I agree. I've had mixed results. Sometimes the people I was helping would shut their brain off and wait for me. When it would come time to toss them in the deep end, they would sink and pull me down with them. Other times people have learned.
Yes, both of those are typical scenarios. I think that the important thing to consider is, we need to focus on the ones we got through to. If we focus on the ones that we can't get through to, we burn out. That being said, if we give 10 pieces of solid advise to an individual and they ignore 7 but take 3, remember, you made a positive influence on that individual 3 times. 3 is better than 0.
Absolutely. There's no better way to learn than on real broken cars with someone knowledgeable to guide you.Thanks Michael.
I agree wholeheartedly and have been an advocate of day and evening training sessions. Back when, yes I said it but it sounds better than ...years ago or I remember when. You see there was a GM Training Center in Dedham Ma. and it was the "Go too place " for those of us who meant this to be a career not a job. ALL the training and educational venues were daytime and at any given time of the week
Wow Charles, that was a mouth full! Yes, it can be a bit cliche to say, "those were the good old days", but after hearing about the GM training center and the IM program, I would understand if you did. Hearing your story, is a reminder to everyone that we need to campaign to acquire and retain our safety and emissions programs. I also need to "come in contact" with not one but all of your past
I actually find there is alot of day time training available but its not practical to attend it all. This is a major factor for some shops that only run 2 too 3 techs in the shop yet has the work load for 4 techs. Unfortunately closing down for a day or two for some shops could cost thousands of dollars but also not attending training can cost thousands quickly with Misdiagnosis. So how can we
Mike your point is exactly what our shop runs into. We have a 3 bay shop with two techs and an owner/service writer working the front counter. We work very hard to be able to close the shop down for certain events like Vision every year. Vision is what inspired a few of us Philly guys to organize and make Super Saturday a much bigger event than it was prior to last year. Our goal was to get our
Great point about the shops losing money for the day, but could lose that just as easily by being under trained. I think the training shift needs to happen at a different level, management training. Most of the automotive management classes I have attended are so narrow sighted on daily and weekly numbers. Also, there are certain things you just simply cannot calculate ROI for, best judgement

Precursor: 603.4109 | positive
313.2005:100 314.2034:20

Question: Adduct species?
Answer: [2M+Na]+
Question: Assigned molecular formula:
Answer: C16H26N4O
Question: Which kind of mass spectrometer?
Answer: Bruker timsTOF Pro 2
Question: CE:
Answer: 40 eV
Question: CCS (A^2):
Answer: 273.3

Michael, When you say that you find that there's a lot of day time training, are you referring to traditional classroom leader led, hands on leader led training or something something less traditional? Are you referring to National training events? I agree, it can be hard for any shop to send any of their team to training during production time but especially for smaller companies with less
Yeah its tough thats for sure and yes I was referencing the national events seems most of them are during work hours. Of course in my area we have some of the very best trainers available like John Thornton. I think alot of the local stuff dont seem to be well advertised at least for my area. I didnt realize CTI did anything in my area until very recent. And yeah asking techs to give up their
Great post, Brin. Thanks for the shout out! To be honest I have become less concerned about the industry as a whole, my concern is the long-term sustainability of independent shops. There are many factors that make me concerned like tooling - that's a whole other post :-) One recurring theme at conferences, in magazine articles, and every independent shop owner I ever see is the technician
I agree with you. I think not only tech training but management training is needed. I feel one of the biggest reasons why I don’t see a lot of training opportunities in my area is turn over. I can think of over 2 dozen people in my area that make a circuit of the independent and dealers. They never stay, while I know a lot is the guys - surely some of this is on management. I wouldn’t hire not
Yes! Both, management and technical technical training is needed. Great leadership is everything. In my opinion, we have been in trouble. We aren't treating our selves or our teams like we should but through open dialog like this, and by sharing these conversations with others, we will continue to get better. I'm so stoked that you are attending ASTE later this month. Look up Isaac Rodell…
I met Isaac last year at it. I will be sure to talk with them.
All the replies to this are great! I ran some Saturday training 10 years ago, and had decent attendance, but it finally stopped working. In this area daytime training just won't work (central VA). The shops won't let the techs loose to attend for all the usual reasons. The fix is for shops to build daytime training costs (lost production, tech pay, class costs) into their labor rate/ROI